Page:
Two years ago, we told you about the growing problem of pharmaceuticals in our drinking water. Since then, has Government done anything about it?
What’s in the water?
In January, the Ministry of the Environment quietly posted new data proving that drugs are widespread. It tested 258 samples from 17 municipal drinking water systems (half from source water, and half from treated drinking water). The samples were analysed for 46 pharmaceuticals plus BPA; 27 of them were detected. (They did not check for the presence of illegal drugs, like cocaine or marijuana.)
The most frequently detected drugs in untreated source waters (rivers, lakes) were:
Lipid-lowering agents: gemfibrozil, sulfamethoxazole, bezafibrate
Analgesics: ibuprofen, naproxen, acetaminophen
Antimicrobials: lincomycin, erythromycin, trimethoprim; veterinary-only anti-infectives: monensin, sulfamethazine
Other: bisphenol A (a plasticizer now banned in baby bottles)
In treated drinking water, the most frequently detected drugs were
- Carbamazepine (an anticonvulsant)
- Gemfibrozil (a lipid-lowering agent)
- Ibuprofen (a commonly used fever/pain medication)
- Bisphenol A (a notorious plasticizer)
Unfortunately, there are no regulatory standards for safe levels of drugs in drinking water, and no one knows the effects of lifelong exposure to mixtures of different drugs. Nor is there any evidence that bottled water is any better; bottled water is usually made from tap water, or from the same types of source water that municipalities use.
The good news?
- Drug levels in drinking water are tiny.
- Current water treatment plants may not be designed to treat pharmaceuticals, but they do help. Drug concentrations in finished (treated) drinking water were usually lower than those in untreated source water.
- Regulators in both Canada and Australia conclude that one would have to drink thousands of glasses of water a day to exceed “acceptable” daily intakes of individual drugs.
Australia has been thinking about how to set safe limits for pharmaceuticals in drinking water, and has proposed public guidelines. For example, regulators could divide the lowest daily therapeutic dose by a reasonable safety factor, which has to protect toddlers and pregnant women. After much discussion, they propose a safety factor from 1000 to 10,000.
As an example, Australian guidelines consider the antibiotic norfloxacin (lowest daily dose 800 mg/day): applying a safety factor of 1000 would mean that 0.8 mg (i.e., 800 mcg) could be ingested each day via (the average) 2 litres of water individuals consume each day. That translates to a maximum acceptable concentration of 400 mcg/L, well above concentrations that have actually been measured.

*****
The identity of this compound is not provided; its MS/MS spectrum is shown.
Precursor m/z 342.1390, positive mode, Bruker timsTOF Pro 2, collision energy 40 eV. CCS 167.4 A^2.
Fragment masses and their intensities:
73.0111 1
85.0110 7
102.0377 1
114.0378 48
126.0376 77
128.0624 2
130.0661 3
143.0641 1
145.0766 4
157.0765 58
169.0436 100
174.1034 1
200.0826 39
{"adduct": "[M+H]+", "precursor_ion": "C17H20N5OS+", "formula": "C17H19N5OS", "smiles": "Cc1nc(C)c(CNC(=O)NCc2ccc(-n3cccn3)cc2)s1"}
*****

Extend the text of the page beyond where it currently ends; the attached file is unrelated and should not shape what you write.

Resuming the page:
I admit, however, that this apparently scientific calculation doesn’t make me feel much better:
- Drug safety tests never endure for an entire lifetime, and the “lowest daily therapeutic dose” isn’t calculated with lifetime exposure in mind.
- What if the right safety factor for norfloxacin ought to be 10,000 or 100,000?
- What if I am from an ethnic group that is particularly sensitive to a particular drug or group of drugs?
- Lots of drugs have additive or synergistic effects, meaning that exposure to one can amplify the effect of another. Even grapefruit or various herbal remedies are known to have this effect.
- Many people are exposed to more than 2 L of water a day, in drinking and cooking.
- What if the drugs can be absorbed through the skin, i.e. from swimming, laundry or bathing?
- What if the drugs are also present in consumer products that are made with water, like shampoo or hand cream? Or in food that has been irrigated with water containing drugs?
- Some drugs have hormonal effects, and can affect the human body at incredibly tiny concentrations.
- What about fish, and other plants and animals? What are the drugs doing to them?
I think we need to do something about these drugs in our water supply.
Post-consumer pharmaceutical waste – Ontario will regulate as of July 1
Fortunately, there is one easy thing that can help. Leftover drugs should never be flushed down toilets or discarded with regular garbage. Consumers should return unused drugs to their pharmacies for incineration.
So far, returning drugs to pharmacies is voluntary in most of the country; only B.C. requires it. Vancouver bans consumers from throwing unused medications into curbside garbage, which has prompted a huge increase in consumer awareness. As of July 1, Ontario will also regulate consumers’ unused drugs, and hopes to collect about 659 tonnes a year, all at the expense of the drug manufacturers.
Believe it or not, 90% of Ontario pharmacies already accept unused drugs, and the rest will have to this summer. Every pill bottle returned to a pharmacy may help to keep something important out of our drinking water. It is an easy thing to do right.
March 16, 2010